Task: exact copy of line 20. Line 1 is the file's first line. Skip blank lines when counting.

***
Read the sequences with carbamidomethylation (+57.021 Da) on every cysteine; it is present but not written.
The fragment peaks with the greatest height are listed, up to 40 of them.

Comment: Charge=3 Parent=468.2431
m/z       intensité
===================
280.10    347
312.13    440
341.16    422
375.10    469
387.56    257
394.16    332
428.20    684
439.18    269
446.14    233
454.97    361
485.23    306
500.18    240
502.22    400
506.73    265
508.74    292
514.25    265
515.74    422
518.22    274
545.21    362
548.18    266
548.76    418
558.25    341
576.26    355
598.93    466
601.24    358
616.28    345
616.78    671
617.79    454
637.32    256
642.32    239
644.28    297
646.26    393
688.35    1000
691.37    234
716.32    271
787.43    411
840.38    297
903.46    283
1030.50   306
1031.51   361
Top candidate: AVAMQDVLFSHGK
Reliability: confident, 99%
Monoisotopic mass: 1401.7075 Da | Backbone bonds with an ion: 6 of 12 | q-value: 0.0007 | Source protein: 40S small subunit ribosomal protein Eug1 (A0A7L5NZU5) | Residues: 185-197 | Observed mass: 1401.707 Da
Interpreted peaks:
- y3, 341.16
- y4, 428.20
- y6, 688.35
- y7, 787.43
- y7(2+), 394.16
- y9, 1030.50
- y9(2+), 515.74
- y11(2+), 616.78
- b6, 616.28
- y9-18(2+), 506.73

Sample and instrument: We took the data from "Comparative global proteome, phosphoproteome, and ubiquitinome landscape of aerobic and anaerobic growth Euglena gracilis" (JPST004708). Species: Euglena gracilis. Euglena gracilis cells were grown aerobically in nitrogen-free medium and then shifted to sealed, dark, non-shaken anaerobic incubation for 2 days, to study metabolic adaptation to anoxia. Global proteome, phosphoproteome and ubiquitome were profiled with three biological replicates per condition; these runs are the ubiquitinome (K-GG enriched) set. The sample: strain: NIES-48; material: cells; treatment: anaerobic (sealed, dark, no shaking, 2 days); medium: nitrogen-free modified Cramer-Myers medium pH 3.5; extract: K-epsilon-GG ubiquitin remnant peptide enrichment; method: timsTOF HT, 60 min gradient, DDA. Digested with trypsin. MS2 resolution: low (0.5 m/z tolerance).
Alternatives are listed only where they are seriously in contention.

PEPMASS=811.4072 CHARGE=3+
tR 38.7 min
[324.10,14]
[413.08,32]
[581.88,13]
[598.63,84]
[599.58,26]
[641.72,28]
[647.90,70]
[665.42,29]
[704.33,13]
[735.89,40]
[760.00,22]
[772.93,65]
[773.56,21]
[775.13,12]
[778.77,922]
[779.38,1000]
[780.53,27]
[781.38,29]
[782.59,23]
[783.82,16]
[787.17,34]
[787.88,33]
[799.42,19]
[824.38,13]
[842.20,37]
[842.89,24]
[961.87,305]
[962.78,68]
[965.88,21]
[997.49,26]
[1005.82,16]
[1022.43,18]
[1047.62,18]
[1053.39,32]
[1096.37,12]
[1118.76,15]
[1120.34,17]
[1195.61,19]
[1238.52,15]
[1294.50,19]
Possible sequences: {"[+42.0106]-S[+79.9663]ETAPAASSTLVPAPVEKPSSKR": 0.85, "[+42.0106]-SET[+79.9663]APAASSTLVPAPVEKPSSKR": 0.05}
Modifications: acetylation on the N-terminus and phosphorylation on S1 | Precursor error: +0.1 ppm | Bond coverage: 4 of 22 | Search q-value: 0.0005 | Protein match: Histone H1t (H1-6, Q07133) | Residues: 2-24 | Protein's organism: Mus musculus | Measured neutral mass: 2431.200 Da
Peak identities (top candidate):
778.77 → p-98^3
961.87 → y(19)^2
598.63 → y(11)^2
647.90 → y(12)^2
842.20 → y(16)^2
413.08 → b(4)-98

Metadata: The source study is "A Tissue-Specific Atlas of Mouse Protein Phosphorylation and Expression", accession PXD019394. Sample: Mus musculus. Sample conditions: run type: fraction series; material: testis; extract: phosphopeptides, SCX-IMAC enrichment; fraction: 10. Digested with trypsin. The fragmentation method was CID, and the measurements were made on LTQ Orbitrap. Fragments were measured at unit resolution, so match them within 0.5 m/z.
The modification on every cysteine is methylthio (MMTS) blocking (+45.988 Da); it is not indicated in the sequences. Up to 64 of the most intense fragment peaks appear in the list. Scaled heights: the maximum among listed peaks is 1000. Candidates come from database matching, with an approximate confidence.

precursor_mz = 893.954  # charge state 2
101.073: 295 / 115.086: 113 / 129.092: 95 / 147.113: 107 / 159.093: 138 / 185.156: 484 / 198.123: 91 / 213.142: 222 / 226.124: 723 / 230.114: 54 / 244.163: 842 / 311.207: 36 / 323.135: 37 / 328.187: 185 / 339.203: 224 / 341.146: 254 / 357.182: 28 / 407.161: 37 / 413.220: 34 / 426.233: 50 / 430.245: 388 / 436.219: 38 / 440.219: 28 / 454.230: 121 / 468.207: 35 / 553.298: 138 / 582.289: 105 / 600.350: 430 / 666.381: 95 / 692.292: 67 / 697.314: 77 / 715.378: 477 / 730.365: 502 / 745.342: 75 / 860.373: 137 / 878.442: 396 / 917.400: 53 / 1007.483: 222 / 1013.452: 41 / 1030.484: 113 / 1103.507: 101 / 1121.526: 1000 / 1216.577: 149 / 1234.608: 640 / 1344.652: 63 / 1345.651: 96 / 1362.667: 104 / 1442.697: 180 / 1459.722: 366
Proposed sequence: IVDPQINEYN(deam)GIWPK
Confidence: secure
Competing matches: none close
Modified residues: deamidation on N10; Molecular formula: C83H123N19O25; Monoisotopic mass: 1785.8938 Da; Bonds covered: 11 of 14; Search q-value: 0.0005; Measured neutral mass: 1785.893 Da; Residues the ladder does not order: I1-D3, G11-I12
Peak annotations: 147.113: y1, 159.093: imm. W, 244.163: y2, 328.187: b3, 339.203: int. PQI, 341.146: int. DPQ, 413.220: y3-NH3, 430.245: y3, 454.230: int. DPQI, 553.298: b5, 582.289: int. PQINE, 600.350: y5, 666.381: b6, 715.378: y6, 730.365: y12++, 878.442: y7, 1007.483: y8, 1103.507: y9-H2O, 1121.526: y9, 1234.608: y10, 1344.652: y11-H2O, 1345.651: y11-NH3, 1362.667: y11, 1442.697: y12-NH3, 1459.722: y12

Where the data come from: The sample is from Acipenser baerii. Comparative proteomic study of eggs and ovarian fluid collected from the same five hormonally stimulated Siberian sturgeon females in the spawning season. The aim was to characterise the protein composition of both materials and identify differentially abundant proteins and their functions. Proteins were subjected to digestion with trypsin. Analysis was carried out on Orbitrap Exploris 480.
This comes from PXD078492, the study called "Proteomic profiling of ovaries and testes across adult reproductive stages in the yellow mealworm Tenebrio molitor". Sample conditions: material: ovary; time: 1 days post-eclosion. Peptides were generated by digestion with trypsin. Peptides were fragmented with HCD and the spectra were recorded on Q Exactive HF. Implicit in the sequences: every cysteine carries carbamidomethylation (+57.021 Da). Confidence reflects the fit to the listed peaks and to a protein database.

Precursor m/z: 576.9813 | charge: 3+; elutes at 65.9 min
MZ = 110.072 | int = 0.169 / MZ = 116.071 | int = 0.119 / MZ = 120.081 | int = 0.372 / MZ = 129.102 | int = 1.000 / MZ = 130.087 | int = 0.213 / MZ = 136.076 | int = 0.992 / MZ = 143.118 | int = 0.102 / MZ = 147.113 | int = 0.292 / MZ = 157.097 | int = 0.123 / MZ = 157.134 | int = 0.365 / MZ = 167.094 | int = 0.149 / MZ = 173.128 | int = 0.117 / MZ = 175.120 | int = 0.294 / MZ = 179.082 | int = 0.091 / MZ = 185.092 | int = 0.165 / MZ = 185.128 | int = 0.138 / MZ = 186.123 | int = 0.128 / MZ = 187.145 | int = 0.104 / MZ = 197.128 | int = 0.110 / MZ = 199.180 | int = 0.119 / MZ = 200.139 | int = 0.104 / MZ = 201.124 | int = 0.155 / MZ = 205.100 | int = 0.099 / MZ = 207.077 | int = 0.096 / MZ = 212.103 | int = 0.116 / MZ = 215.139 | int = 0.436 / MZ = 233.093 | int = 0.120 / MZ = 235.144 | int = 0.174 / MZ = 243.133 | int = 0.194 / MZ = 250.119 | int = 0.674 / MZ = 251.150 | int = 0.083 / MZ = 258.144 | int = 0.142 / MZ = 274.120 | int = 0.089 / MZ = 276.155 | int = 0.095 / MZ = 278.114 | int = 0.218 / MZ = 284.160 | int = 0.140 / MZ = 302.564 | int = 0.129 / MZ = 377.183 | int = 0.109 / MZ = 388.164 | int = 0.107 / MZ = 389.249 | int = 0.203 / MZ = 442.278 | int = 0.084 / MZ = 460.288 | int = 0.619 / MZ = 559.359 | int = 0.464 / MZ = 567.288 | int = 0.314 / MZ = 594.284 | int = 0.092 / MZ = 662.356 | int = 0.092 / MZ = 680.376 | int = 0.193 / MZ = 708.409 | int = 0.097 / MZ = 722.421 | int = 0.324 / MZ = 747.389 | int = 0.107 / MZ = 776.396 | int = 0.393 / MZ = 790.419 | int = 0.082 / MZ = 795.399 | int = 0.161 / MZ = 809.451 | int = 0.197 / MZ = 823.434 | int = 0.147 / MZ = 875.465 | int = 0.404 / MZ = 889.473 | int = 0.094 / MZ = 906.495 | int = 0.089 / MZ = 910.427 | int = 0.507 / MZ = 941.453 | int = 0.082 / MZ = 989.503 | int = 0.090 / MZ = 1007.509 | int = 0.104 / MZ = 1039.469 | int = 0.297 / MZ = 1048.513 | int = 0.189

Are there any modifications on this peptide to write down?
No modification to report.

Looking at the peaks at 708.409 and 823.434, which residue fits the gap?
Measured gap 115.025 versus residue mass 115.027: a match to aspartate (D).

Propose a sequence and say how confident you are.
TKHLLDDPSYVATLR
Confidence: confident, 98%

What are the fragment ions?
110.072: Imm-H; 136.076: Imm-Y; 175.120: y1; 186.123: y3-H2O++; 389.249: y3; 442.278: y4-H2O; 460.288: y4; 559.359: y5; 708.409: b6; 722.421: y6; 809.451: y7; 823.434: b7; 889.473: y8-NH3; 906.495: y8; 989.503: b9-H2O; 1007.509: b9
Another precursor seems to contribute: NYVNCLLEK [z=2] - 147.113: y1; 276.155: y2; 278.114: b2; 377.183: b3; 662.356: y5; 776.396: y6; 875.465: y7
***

508.74    292